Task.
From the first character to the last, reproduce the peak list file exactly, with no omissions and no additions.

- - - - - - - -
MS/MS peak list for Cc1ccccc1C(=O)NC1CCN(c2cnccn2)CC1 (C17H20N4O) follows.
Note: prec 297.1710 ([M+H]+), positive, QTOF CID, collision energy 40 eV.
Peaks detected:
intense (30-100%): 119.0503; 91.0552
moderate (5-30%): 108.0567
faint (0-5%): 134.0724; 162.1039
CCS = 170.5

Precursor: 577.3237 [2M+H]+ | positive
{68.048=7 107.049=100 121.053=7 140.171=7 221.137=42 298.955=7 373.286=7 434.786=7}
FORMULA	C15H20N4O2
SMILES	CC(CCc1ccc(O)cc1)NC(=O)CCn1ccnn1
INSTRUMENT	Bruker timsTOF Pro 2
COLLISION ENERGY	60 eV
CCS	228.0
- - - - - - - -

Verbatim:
MS/MS peak list for Cc1ccccc1C(=O)NC1CCN(c2cnccn2)CC1 (C17H20N4O) follows.
Note: prec 297.1710 ([M+H]+), positive, QTOF CID, collision energy 40 eV.
Peaks detected:
intense (30-100%): 119.0503; 91.0552
moderate (5-30%): 108.0567
faint (0-5%): 134.0724; 162.1039
CCS = 170.5

Precursor: 577.3237 [2M+H]+ | positive
{68.048=7 107.049=100 121.053=7 140.171=7 221.137=42 298.955=7 373.286=7 434.786=7}
FORMULA	C15H20N4O2
SMILES	CC(CCc1ccc(O)cc1)NC(=O)CCn1ccnn1
INSTRUMENT	Bruker timsTOF Pro 2
COLLISION ENERGY	60 eV
CCS	228.0